General Butler’s organization of colored troops, recent as it is, proves to be efficient, brave and dashing. The outrages of the rebel guerrillas of North Carolina having got to that pass when exemplary punishment became necessary, General Butler ordered General Wild to collect his colored battallions stationed in the vicinity of Norfolk, and go forth on a “raid” through the guerrilla country. Special orders were given to bring in all the slaves. The expedition, numbering eighteen hundred men, was commanded by General Wild in person, and left Norfolk three weeks and a half ago. It returned with the following report of results accomplished: Three thousand North Carolina slaves were set free; three hundred and fifty teams of horses, oxen, and mules were captured, besides fifty saddle-horses; four guerrilla camps and a great amount of supplies were destroyed; the houses and barns of a score or more of rebels were burned; one guerrilla was hanged; several prisoners were brought in; and the entire loss of our forces was thirteen men. The brave blacks who did all this were very eager for a regular fight, but the rebels ran away hiding in the same swamps which used to shelter the slaves when the bloodhounds chased them. The way in which the tables were turned is neatly described by a correspondent of The New York Times who accompanied the expedition: ARSH January 26, 1864, page 68.17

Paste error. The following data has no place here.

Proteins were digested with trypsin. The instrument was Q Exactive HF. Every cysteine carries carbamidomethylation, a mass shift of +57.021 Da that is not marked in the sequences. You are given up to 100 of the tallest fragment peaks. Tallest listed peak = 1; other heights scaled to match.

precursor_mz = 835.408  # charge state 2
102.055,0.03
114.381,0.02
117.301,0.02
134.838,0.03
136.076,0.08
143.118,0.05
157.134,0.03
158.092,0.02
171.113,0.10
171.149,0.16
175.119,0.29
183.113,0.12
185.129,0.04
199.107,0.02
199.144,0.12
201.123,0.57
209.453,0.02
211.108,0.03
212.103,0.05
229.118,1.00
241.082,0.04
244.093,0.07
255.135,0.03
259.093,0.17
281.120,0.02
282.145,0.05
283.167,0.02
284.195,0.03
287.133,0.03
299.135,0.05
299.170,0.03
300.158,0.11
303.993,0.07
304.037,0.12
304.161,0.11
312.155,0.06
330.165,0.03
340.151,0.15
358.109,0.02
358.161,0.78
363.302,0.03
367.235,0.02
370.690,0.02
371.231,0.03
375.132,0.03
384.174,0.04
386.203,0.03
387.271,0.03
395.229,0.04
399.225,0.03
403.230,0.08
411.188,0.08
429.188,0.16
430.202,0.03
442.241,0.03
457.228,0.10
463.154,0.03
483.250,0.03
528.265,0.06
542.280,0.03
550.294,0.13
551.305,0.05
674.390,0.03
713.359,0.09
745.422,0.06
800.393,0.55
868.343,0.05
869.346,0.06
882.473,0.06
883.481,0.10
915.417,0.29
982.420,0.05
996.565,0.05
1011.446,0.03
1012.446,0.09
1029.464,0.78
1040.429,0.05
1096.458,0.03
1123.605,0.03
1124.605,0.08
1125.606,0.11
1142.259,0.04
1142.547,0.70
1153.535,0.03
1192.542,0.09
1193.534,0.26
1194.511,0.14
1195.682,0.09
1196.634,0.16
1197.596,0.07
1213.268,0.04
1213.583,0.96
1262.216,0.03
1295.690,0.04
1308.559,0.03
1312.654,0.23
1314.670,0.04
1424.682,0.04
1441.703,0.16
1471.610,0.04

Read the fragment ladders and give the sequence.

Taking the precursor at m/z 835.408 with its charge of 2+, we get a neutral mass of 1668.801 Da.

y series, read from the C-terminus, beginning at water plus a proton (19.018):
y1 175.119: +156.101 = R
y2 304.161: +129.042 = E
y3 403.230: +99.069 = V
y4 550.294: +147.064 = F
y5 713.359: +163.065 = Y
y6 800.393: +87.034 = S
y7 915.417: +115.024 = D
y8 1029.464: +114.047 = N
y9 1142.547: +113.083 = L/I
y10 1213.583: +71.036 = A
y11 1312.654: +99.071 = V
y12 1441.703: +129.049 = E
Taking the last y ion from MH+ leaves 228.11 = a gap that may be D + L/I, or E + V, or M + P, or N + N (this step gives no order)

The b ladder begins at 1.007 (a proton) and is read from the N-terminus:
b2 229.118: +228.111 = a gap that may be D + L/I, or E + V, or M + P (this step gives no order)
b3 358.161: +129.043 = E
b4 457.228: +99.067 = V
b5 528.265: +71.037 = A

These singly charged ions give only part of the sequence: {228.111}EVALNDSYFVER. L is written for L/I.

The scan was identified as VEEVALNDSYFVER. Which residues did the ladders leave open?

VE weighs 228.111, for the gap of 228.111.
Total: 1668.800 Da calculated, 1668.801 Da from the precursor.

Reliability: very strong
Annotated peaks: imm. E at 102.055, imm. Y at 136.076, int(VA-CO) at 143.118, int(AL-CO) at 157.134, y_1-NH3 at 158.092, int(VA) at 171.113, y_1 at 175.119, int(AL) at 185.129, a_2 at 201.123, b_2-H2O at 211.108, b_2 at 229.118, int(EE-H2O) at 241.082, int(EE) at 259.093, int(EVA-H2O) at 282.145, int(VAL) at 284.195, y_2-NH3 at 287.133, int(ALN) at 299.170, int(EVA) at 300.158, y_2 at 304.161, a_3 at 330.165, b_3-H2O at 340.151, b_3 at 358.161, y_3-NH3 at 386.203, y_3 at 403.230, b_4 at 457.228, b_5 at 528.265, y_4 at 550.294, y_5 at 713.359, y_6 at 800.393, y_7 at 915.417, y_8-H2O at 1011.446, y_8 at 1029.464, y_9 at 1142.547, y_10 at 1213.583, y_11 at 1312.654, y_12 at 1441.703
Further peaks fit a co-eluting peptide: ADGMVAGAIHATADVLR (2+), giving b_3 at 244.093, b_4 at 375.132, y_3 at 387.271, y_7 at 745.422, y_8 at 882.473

“In regard to its moral and political results, the importance of the raid cannot be overestimated. The counties invaded by the colored troops were completely panic-stricken. Scores of families, for no cause but a guilty conscience, fled into the swamps on their approach. Never was a region thrown into such commotion by a raid before. Proud scions of chivalry, accustomed to claim the most abject obedience from their slaves, literally fell on their knees before these armed and uniformed blacks and begged for their lives. No sooner would the brigade enter a neighborhood, than General Wild’s quarters would be besieged by those wishing to take the oath of allegiance and secure the protection of the Government. Their slaves might all go-they would give them up willingly-only let their lives and property be protected. Union meetings were held in several places, and delegations sent to General Wild, proposing to do anything ‘to be saved.’ One set of resolutions was signed by fifty-nine planters, and another by seventy-six, while the return of the expedition was preceded and followed by hundreds of North Carolinians hastening to Norfolk to obtain certificates of their loyalty. One hundred and twenty vehicles crossed Great Bridge in a single day, containing persons journeying thither for this laudable purpose. An army of 50,000 blacks could march from one end of Rebeldom to the other almost without opposition, the terror they would inspire making them invincible.” ARSH January 26, 1864, page 69.1